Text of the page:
26 years history of Takahisa Fujinami Part2 - Rivals and the fight against himself -

On September 19, 2021, Takahisa Fujinami announced his retirement from 26 years of world championship racing. This is the story of the only Japanese rider to become a champion in the Trial World Championship, covering 2005, the year after he became world champion, to 2013.

26 years history of Takahisa Fujinami Part2 - Rivals and the fight against himself -

In 2005, not only did Fujinami’s bike number change to No. 1, but he would compete on the brand new COTA4RT (Honda RTL250F), just released to the market. The global movement towards cleaning up exhaust fumes led to trial bikes moving from 2- to 4-stroke engines. Leading the trend in the world championship were the three Repsol Honda Team riders, Takahisa Fujinami, Dougie Lampkin and Marc Freixa, on their all-new 4-stroke bikes.

1996, when Fujinami first entered the world championship, was the year that the COTA 315R (Honda RTL250R) prototype was completed, and development continued until 2004. Fujinami rode this bike from prototype to its final year. Final retail model specifications for the COTA 4RT (Honda RTL250F) were finalized during the 2004 season, and development of the race bikes that Fujinami and his teammates would ride began in earnest after the 2004 season had ended. A completely new bike, the change from 2- to 4-stroke engine, and the stress as the defending champion. Fujinami and his #1 bike had a completely new challenge ahead.

Newly-crowned Fujinami had the potential to defend his title. But, on a bike that had more maturing ahead of it, Fujinami had a difficult season. Many spectators wanted to see Fujinami defend his title, and Japanese fans looked forward to his triumphant return in the Japan trial. With such high expectations, Fujinami performs his best. The Japan trial is Fujinami’s lucky round. The crowd’s cheers at his every move give him more strength.

The 2005 and 2006 seasons were closely contended, but Fujinami finished second place in both years. Injuries and health concerns held Fujinami back from achieving his full potential, but even then, he was the only challenger to Adam Raga. Fujinami won seven rounds over the two year period.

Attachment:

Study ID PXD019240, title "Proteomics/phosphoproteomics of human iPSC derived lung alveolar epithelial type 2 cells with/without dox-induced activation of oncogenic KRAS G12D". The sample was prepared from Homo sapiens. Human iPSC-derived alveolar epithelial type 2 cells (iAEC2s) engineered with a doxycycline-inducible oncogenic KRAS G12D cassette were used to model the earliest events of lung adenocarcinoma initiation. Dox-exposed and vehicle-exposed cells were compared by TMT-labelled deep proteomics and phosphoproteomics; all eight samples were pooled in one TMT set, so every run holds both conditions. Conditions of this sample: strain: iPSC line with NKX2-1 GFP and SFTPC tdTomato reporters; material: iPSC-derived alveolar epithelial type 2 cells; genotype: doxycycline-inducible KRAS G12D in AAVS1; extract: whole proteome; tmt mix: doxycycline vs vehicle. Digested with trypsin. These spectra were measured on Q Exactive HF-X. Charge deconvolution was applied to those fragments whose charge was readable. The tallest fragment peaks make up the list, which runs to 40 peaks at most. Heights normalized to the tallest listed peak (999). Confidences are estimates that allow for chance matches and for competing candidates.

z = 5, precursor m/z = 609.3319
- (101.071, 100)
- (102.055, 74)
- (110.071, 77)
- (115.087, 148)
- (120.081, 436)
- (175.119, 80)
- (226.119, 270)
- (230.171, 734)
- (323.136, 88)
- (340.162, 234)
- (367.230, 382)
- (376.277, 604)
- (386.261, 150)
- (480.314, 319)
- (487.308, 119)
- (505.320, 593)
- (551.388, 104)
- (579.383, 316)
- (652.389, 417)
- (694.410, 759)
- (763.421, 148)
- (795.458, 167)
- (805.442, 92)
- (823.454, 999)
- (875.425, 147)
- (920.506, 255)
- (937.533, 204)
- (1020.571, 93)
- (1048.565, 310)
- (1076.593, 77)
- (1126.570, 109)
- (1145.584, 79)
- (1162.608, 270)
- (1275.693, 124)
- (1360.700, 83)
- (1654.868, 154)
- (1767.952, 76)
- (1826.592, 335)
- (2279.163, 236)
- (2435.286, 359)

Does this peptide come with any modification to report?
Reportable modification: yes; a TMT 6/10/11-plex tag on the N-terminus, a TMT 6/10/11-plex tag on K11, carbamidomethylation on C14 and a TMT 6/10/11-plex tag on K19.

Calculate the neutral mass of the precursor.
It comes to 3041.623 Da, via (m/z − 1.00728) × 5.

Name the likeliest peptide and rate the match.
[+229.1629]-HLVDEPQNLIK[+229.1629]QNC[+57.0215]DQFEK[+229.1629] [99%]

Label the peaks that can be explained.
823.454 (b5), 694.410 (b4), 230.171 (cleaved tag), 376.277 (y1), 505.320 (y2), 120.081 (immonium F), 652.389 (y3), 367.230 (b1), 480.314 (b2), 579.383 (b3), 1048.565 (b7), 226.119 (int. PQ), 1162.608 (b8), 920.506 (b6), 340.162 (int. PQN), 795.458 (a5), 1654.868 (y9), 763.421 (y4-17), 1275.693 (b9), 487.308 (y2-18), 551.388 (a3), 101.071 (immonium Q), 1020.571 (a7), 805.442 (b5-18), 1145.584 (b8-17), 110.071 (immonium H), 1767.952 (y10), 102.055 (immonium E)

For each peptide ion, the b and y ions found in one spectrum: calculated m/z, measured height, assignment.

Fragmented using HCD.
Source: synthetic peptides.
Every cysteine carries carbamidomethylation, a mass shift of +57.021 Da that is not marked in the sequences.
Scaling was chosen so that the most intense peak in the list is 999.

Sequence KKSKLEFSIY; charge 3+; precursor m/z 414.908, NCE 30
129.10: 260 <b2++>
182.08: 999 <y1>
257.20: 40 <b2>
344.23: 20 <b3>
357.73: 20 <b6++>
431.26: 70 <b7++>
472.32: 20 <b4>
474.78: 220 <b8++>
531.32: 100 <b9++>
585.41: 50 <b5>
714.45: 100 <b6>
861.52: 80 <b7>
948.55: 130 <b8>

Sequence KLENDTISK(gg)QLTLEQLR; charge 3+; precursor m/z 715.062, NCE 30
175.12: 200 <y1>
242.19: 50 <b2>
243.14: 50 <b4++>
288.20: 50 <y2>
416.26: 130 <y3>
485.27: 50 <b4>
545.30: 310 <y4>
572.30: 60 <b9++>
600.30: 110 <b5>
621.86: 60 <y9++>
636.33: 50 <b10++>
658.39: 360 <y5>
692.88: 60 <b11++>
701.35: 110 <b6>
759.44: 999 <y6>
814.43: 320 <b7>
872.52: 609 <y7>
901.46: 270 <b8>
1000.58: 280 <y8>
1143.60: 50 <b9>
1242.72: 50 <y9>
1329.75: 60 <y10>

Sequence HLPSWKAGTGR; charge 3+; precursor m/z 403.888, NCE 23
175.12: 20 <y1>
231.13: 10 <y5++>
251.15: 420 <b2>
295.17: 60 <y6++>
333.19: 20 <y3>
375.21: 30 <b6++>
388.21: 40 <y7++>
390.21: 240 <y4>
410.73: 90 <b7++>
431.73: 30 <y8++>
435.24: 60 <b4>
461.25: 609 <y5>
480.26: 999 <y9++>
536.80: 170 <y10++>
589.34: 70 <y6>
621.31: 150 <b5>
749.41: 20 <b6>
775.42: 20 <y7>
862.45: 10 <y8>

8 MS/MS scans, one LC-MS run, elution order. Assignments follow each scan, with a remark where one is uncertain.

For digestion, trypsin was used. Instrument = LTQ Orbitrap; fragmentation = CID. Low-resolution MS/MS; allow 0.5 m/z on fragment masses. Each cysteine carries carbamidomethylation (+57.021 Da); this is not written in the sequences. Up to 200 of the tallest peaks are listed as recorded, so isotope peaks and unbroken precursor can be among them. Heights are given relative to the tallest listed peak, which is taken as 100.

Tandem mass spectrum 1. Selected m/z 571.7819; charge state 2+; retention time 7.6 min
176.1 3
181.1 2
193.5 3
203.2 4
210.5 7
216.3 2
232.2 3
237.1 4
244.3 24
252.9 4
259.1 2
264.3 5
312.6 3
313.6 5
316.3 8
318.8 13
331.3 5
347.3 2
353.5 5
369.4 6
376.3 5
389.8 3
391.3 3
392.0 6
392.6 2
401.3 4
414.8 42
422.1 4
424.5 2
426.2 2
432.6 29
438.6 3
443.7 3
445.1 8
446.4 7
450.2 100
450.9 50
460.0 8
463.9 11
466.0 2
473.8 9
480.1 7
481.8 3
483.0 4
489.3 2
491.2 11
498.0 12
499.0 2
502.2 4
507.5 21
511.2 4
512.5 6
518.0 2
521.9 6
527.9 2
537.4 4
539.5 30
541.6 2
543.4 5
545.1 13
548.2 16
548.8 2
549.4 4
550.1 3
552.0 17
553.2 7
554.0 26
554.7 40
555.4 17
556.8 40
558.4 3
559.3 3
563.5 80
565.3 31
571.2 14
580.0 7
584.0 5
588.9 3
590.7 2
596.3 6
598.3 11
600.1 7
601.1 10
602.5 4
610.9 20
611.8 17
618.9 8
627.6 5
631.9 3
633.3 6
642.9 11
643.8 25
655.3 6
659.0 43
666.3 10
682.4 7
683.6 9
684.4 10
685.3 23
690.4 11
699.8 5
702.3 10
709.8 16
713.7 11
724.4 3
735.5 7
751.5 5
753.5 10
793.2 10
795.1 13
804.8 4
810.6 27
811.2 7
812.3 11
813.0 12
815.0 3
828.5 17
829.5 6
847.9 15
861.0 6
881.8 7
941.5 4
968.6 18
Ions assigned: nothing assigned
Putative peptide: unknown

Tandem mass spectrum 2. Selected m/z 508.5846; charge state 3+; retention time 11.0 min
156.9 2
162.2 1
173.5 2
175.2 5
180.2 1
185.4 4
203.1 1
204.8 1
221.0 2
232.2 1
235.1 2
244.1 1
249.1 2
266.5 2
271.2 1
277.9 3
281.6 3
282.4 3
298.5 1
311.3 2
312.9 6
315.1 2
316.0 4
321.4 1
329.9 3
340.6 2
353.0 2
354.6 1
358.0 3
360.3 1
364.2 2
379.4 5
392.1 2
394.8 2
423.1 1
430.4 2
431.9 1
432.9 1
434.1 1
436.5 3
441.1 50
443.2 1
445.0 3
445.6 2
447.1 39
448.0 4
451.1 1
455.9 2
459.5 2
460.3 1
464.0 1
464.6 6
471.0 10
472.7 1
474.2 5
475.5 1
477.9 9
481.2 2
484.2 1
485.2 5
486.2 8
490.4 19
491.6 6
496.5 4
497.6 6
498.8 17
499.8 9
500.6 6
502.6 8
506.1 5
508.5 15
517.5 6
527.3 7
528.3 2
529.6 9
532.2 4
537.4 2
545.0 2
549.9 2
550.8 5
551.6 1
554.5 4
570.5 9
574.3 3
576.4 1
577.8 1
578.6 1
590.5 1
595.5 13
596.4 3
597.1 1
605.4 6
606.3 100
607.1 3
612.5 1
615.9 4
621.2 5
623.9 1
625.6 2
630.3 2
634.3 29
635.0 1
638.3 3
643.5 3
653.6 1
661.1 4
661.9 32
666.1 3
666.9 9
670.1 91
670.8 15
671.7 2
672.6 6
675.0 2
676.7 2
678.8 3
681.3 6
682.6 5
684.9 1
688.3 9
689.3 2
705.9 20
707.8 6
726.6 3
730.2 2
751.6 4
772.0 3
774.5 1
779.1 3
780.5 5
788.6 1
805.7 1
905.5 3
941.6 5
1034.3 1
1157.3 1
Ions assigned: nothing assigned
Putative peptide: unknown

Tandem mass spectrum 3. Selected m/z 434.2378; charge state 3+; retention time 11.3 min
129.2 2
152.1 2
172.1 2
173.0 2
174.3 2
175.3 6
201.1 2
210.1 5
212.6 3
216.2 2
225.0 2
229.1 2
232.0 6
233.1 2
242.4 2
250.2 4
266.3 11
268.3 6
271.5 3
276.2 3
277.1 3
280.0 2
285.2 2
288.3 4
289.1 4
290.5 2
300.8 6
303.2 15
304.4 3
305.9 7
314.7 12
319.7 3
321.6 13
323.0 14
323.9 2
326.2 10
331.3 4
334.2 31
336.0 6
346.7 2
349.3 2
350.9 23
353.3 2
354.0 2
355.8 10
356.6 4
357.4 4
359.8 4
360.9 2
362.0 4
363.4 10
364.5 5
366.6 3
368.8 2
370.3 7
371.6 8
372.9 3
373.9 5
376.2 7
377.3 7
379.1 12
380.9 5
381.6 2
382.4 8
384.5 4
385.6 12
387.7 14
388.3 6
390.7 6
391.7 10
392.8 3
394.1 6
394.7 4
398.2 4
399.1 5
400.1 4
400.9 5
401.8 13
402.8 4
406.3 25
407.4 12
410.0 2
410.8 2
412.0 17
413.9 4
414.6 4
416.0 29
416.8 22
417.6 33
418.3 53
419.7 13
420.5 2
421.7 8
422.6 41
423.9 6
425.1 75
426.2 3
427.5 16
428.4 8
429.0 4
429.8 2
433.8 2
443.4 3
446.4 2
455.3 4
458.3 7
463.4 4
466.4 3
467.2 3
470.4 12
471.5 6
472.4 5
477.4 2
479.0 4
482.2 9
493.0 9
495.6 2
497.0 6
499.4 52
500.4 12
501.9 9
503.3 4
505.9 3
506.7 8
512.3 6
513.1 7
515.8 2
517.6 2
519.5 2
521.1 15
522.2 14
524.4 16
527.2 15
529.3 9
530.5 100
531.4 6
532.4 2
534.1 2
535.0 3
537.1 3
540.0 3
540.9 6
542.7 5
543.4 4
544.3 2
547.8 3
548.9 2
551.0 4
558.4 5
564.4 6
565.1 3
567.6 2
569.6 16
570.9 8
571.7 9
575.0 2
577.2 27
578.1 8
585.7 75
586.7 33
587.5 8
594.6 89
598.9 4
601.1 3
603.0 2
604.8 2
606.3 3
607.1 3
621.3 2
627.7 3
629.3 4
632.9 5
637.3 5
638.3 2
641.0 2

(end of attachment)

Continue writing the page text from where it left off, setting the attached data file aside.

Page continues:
2007 changed everything. Toni Bou arrived. Despite being new to the COTA 4RT, Bou won the indoor championship, and then virtually dominate the outdoor championship to win his second title in the same year. Fujinami, the team’s ace rider and more experienced in the world championship, was shocked. Winning the world championship requires more than outstanding technique. Depth coming with experience is also a prerequisite, which Fujinami had accrued over a long time. But Bou was the newly crowned champion on his first try. 2007 became the first year in seven that Fujinami did not win a single round.

Bou had become Fujinami’s teammate and fiercest rival. Fujinami trained hard, to beat Bou. In some areas, Fujinami had the upper hand. In others, Bou was superior. Fujinami learned what he could from Bou, and stole what techniques he could. This, however, led to Fujinami nearly losing his own riding style.

Without a win in 2007, Fujinami decided to stop chasing Bou’s style, but to enhance his own. Bou is Bou. Fujinami is Fujinami. In 2008, Fujinami scored his first win in two years. Since then, his world ranking stayed at Number 3 until 2011. For thirteen years since 1999, Fujinami has been ranked third or better in the world championship.

In such a long career, many young riders grow into challengers. To stay on top, these challengers need to be beaten. In 2012, Fujinami’s ranking fell to fifth, which he maintained until 2015. During that period he had been on the podium a number of times, and won the 2013 Japan trial. Winning a trial GP is definitely not easy. Out of the riders still competing, only Jeroni Fajardo, Albert Cabestany and Jaime Busto, apart from world champions such as Fujinami, have won a round. Fujigas was still going strong.

Off-season 2013 turned out to be a nightmare for Fujinami. He had torn an anterior cruciate ligament on his right knee during practice. Fujinami nonetheless was determined to overcome this career-ending injury, and continue trial competition. He would not be able to compete in the opening outdoor round if he had an operation off-season, so he opted to train to strengthen his muscles, protecting his ligaments. Eighteen years into his trial career, Fujinami believed in himself.

Published on